The way that these fights were shot, edited and given a sense of scale really amazed me.
It was something I’d been wanting from this monster cinematic universe since the very first one.
And that final fight.
That. Final. Fight.
What an incredible climax it was, gifting us with epic scenes that made me grin so hard I was sure my mouth was going to fall off.

The final battle between Godzilla and Kong gave me an experience that I have been waiting to see in theaters for a while.

These fight scenes saved the film for me, making up for the many uniteresting characters, unfunny jokes and pointless conspiracy subplot. 
I came to see the two most famous monsters of all time engage in a battle and that’s what I got, in sometimes spectacular fashion.
This makes the film worth the price of admission for me. 
I am sure that it pleased every single Kaiju fan’s inner child. 

Stranger Things Season Three Review: Best Season Yet.

4 and a half stars
Stranger Things 
is one of Netflix’s biggest shows and there was much excitement surrounding its third season.
I enjoyed the first and second season a great deal and was hoping that this third one could live up to them.
Well, I am happy to say that Stranger Things season is probably my favourite so far.
Dropped on the fourth of July, the Duffer brothers take the story in an interesting direction with plenty of great character moments, laughs, horror, and, of course, nostalgia.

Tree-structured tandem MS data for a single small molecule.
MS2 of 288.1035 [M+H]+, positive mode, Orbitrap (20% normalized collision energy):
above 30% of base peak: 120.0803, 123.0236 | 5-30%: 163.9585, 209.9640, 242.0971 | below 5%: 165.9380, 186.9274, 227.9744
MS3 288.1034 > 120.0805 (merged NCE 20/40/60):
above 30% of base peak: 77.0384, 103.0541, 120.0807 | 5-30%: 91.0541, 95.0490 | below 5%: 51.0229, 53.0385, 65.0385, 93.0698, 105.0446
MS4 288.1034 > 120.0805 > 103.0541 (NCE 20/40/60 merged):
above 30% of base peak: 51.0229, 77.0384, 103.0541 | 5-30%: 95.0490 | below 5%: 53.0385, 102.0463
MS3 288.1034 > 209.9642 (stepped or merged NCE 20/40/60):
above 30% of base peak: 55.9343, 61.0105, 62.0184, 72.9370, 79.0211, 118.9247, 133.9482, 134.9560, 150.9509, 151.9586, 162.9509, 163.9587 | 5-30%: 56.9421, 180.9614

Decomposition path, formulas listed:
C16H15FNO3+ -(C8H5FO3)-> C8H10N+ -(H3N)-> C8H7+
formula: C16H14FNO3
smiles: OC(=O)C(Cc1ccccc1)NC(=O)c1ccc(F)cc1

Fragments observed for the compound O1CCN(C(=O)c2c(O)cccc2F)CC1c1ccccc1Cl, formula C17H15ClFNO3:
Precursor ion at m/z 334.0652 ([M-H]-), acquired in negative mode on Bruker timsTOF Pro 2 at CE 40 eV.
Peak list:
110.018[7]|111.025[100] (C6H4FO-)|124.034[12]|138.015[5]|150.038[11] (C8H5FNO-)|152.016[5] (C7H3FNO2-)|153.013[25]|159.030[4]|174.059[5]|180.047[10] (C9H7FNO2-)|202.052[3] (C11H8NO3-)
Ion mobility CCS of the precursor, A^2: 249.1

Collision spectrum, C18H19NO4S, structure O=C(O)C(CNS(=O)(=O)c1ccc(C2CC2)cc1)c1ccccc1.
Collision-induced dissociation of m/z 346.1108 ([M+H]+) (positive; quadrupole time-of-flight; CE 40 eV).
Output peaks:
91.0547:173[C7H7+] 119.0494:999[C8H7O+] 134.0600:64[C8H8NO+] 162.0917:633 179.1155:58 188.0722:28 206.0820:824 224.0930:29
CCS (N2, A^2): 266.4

After defeating the Mind Flayer, our central characters are no longer kids, growing into their teenage years where they begin to value dating over Dungeons and Dragons, much to Will’s (Noah Schnapp) dismay.
However, when the evil force returns because of experiments committed by stereotypically evil, cold war Russians, it is up to Eleven (Millie Bobby Brown) and her friends to find a way to stop it once more.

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The Mind Flayer is back with an all new, disgusting, CGI monster at its disposal.

The first few episodes start off slow before it all builds towards an epic conclusion.
Much like the previous seasons, this one has the characters split up into multiple groups, giving them all a chance to shine.
The relationship troubles of Mike (Finn Wolfhard) and Eleven are endearing, as is Eleven’s friendship with Max (Sadie Sink), which is a nice change of pace considering Max was treated unfairly for no reason back in season two.
Then there is Hopper (David Harbour) and Joyce (Winona Ryder) who make a great pair again, especially with Hopper’s hilarious anger issues.
The best group of the entire season though has to be Dustin (Gaten Matarazzo), Steve (Joe Keery), Erica (Priah Ferguson) and new character Robin (Maya Hawke).